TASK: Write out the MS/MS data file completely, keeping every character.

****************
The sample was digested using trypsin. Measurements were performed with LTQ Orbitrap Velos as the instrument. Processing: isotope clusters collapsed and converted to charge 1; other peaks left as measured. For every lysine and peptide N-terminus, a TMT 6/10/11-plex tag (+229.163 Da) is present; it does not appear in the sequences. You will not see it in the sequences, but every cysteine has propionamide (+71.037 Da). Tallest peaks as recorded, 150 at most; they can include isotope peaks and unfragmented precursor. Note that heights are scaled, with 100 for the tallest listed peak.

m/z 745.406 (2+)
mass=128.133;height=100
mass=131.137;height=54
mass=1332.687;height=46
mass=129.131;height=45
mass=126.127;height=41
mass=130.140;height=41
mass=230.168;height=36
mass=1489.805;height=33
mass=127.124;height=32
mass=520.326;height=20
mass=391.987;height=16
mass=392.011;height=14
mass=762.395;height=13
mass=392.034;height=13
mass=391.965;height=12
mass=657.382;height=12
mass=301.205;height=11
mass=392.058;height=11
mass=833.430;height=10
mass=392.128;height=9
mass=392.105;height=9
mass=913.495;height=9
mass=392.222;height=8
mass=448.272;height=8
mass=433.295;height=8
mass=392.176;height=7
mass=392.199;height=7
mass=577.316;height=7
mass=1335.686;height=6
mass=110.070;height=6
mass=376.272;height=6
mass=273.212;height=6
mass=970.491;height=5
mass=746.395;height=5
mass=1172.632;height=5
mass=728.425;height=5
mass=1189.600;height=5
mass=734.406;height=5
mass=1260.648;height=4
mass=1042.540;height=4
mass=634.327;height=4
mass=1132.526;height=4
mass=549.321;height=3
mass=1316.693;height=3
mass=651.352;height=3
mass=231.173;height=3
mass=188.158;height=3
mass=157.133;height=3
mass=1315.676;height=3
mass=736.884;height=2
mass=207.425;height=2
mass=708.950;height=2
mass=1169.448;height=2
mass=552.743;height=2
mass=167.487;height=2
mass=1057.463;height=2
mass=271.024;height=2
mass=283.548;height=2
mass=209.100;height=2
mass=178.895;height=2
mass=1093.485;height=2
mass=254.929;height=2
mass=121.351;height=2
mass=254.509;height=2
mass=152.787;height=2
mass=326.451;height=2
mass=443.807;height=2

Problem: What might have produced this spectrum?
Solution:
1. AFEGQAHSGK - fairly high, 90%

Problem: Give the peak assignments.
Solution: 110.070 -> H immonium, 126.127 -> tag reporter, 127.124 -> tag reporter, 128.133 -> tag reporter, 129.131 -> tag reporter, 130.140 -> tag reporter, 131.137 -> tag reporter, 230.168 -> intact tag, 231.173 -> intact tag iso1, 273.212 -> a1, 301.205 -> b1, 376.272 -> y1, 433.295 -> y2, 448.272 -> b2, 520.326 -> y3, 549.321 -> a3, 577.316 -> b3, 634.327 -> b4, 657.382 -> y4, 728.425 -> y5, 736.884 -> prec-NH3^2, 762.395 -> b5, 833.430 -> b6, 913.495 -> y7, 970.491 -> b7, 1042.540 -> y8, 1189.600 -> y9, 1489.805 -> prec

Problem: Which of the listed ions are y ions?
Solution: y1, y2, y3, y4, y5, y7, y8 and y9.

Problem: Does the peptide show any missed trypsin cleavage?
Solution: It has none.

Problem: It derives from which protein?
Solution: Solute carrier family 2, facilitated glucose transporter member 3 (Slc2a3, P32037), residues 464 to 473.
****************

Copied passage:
The sample was digested using trypsin. Measurements were performed with LTQ Orbitrap Velos as the instrument. Processing: isotope clusters collapsed and converted to charge 1; other peaks left as measured. For every lysine and peptide N-terminus, a TMT 6/10/11-plex tag (+229.163 Da) is present; it does not appear in the sequences. You will not see it in the sequences, but every cysteine has propionamide (+71.037 Da). Tallest peaks as recorded, 150 at most; they can include isotope peaks and unfragmented precursor. Note that heights are scaled, with 100 for the tallest listed peak.

m/z 745.406 (2+)
mass=128.133;height=100
mass=131.137;height=54
mass=1332.687;height=46
mass=129.131;height=45
mass=126.127;height=41
mass=130.140;height=41
mass=230.168;height=36
mass=1489.805;height=33
mass=127.124;height=32
mass=520.326;height=20
mass=391.987;height=16
mass=392.011;height=14
mass=762.395;height=13
mass=392.034;height=13
mass=391.965;height=12
mass=657.382;height=12
mass=301.205;height=11
mass=392.058;height=11
mass=833.430;height=10
mass=392.128;height=9
mass=392.105;height=9
mass=913.495;height=9
mass=392.222;height=8
mass=448.272;height=8
mass=433.295;height=8
mass=392.176;height=7
mass=392.199;height=7
mass=577.316;height=7
mass=1335.686;height=6
mass=110.070;height=6
mass=376.272;height=6
mass=273.212;height=6
mass=970.491;height=5
mass=746.395;height=5
mass=1172.632;height=5
mass=728.425;height=5
mass=1189.600;height=5
mass=734.406;height=5
mass=1260.648;height=4
mass=1042.540;height=4
mass=634.327;height=4
mass=1132.526;height=4
mass=549.321;height=3
mass=1316.693;height=3
mass=651.352;height=3
mass=231.173;height=3
mass=188.158;height=3
mass=157.133;height=3
mass=1315.676;height=3
mass=736.884;height=2
mass=207.425;height=2
mass=708.950;height=2
mass=1169.448;height=2
mass=552.743;height=2
mass=167.487;height=2
mass=1057.463;height=2
mass=271.024;height=2
mass=283.548;height=2
mass=209.100;height=2
mass=178.895;height=2
mass=1093.485;height=2
mass=254.929;height=2
mass=121.351;height=2
mass=254.509;height=2
mass=152.787;height=2
mass=326.451;height=2
mass=443.807;height=2

Problem: What might have produced this spectrum?
Solution:
1. AFEGQAHSGK - fairly high, 90%

Problem: Give the peak assignments.
Solution: 110.070 -> H immonium, 126.127 -> tag reporter, 127.124 -> tag reporter, 128.133 -> tag reporter, 129.131 -> tag reporter, 130.140 -> tag reporter, 131.137 -> tag reporter, 230.168 -> intact tag, 231.173 -> intact tag iso1, 273.212 -> a1, 301.205 -> b1, 376.272 -> y1, 433.295 -> y2, 448.272 -> b2, 520.326 -> y3, 549.321 -> a3, 577.316 -> b3, 634.327 -> b4, 657.382 -> y4, 728.425 -> y5, 736.884 -> prec-NH3^2, 762.395 -> b5, 833.430 -> b6, 913.495 -> y7, 970.491 -> b7, 1042.540 -> y8, 1189.600 -> y9, 1489.805 -> prec

Problem: Which of the listed ions are y ions?
Solution: y1, y2, y3, y4, y5, y7, y8 and y9.

Problem: Does the peptide show any missed trypsin cleavage?
Solution: It has none.

Problem: It derives from which protein?
Solution: Solute carrier family 2, facilitated glucose transporter member 3 (Slc2a3, P32037), residues 464 to 473.